Teachers could get protection against blasphemy claims under new laws

The report has been influenced by recent blasphemy cases, which has seen some teachers forced into hiding

Athena Stavrou
Saturday 18 May 2024 14:11 BST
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The report references an incident at Batley Grammar School, where protests followed a teacher using a picture of the prophet Muhammad in a lesson
The report references an incident at Batley Grammar School, where protests followed a teacher using a picture of the prophet Muhammad in a lesson (PA)

Teachers could be given protection from claims of blasphemy under proposals reportedly set out in a new government-commissioned report.

According to The Times, the report will urge the Department for Education (DfE) to issue schools with statutory guidance to protect teachers’ freedom of expression – including that schools should not automatically suspend teachers over blasphemy claims.

It would also prevent schools from publicly identifying teachers involved and, unlike sex education, schools would not be obliged to consult parents, faith or community groups on educational content that might insult religious groups.

It is thought the report has been influenced by recent blasphemy cases in the UK which have seen some teachers being forced into hiding.

The guidance comes after a YouGov survey of more than 1,000 teachers found 16 per cent admitted to having self-censored in order to avoid causing religious offence. The Policy Exchange think tank claimed this had created a “de facto blasphemy code in schools across the country”.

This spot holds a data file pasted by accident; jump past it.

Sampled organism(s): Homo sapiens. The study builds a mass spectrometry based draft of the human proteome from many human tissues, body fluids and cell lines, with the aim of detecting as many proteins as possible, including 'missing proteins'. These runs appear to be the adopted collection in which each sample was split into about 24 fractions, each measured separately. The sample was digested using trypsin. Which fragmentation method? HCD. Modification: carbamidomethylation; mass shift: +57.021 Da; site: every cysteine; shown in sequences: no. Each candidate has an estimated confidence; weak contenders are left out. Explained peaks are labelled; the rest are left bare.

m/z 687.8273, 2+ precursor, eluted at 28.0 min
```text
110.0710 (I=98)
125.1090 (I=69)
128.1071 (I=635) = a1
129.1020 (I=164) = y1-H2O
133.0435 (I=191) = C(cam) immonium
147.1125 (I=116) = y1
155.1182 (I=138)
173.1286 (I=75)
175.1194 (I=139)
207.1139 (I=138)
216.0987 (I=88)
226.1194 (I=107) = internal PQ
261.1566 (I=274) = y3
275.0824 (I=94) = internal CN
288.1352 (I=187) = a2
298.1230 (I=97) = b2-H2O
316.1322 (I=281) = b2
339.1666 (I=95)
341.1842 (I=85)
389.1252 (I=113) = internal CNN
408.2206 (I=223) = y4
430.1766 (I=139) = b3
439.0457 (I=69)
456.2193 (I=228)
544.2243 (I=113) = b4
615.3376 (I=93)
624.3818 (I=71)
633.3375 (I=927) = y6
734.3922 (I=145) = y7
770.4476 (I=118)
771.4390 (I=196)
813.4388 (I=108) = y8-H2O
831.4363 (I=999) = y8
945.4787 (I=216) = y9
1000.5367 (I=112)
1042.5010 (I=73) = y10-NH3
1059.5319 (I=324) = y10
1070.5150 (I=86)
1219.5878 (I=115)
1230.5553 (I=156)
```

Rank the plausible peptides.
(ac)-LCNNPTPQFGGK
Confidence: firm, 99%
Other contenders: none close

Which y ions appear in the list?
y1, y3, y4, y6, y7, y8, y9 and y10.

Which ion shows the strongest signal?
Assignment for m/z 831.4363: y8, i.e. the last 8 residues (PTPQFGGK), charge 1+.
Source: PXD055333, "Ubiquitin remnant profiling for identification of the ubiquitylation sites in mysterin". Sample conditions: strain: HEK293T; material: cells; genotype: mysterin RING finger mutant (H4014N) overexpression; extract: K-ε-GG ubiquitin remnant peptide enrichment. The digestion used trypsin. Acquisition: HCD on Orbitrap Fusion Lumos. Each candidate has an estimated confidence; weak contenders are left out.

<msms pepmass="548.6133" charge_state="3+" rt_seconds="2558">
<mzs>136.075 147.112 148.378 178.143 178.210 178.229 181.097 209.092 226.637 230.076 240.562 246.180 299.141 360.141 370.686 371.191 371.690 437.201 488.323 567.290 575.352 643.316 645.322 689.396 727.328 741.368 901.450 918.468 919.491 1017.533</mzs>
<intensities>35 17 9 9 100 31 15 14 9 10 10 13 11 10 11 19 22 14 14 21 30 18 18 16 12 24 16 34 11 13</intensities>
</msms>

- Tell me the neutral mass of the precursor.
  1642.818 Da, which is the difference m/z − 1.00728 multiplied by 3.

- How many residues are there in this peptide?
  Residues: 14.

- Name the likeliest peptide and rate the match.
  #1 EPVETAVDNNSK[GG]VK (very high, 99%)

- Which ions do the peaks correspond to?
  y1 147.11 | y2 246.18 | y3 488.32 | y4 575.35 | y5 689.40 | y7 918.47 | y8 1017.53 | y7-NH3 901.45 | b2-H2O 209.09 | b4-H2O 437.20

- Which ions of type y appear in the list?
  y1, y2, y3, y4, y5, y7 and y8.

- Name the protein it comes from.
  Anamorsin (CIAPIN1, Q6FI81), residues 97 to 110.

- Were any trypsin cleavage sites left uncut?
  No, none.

It made reference to the Batley Grammar School incident in March 2021, where a teacher was forced into hiding and received death threats after showing a class a picture of the prophet Muhammad, and said it had “clearly scared the teaching profession”.

The teacher remains in hiding with his partner and four young children and has said he felt “let down” by his school and police after his identity became known.

Some 55 per cent of teachers polled said they would never use an image of the Islamic prophet in class and a further nine per cent cited the Batley incident as the reason they would not do so.

Protesters outside Batley Grammar School in Batley, West Yorkshire in 2021
Protesters outside Batley Grammar School in Batley, West Yorkshire in 2021 (PA)

Another incident thought to have informed the report was when parents attempted to stop LGBT+-inclusive education at a school in Birmingham in 2019 on religious grounds.

The report advised that anti-blasphemy activists should still be allowed to protest in a responsible way, but said teachers accused of blasphemy should not be named.

The report by the Government’s adviser on political violence and disruption, Lord Walney, is expected to be published next week with more than 40 recommendations for government and public bodies.

Officials in the Department for Education (DfE) are understood to be already drafting new guidance that could be issued to schools before the next academic year in September.

Lord Walney declined to comment on the report but a government spokesperson said: “Extremism of any kind has no place in our society and we will not tolerate tactics that set out to intimidate, threaten or cause disruption to the law-abiding majority.

“In recent months, we have also witnessed a small number of protesters display violent and hateful behaviour, and the police have our full support in tackling extremism and hate crime.

“We will consider the report’s final recommendations extremely carefully and will respond in due course.”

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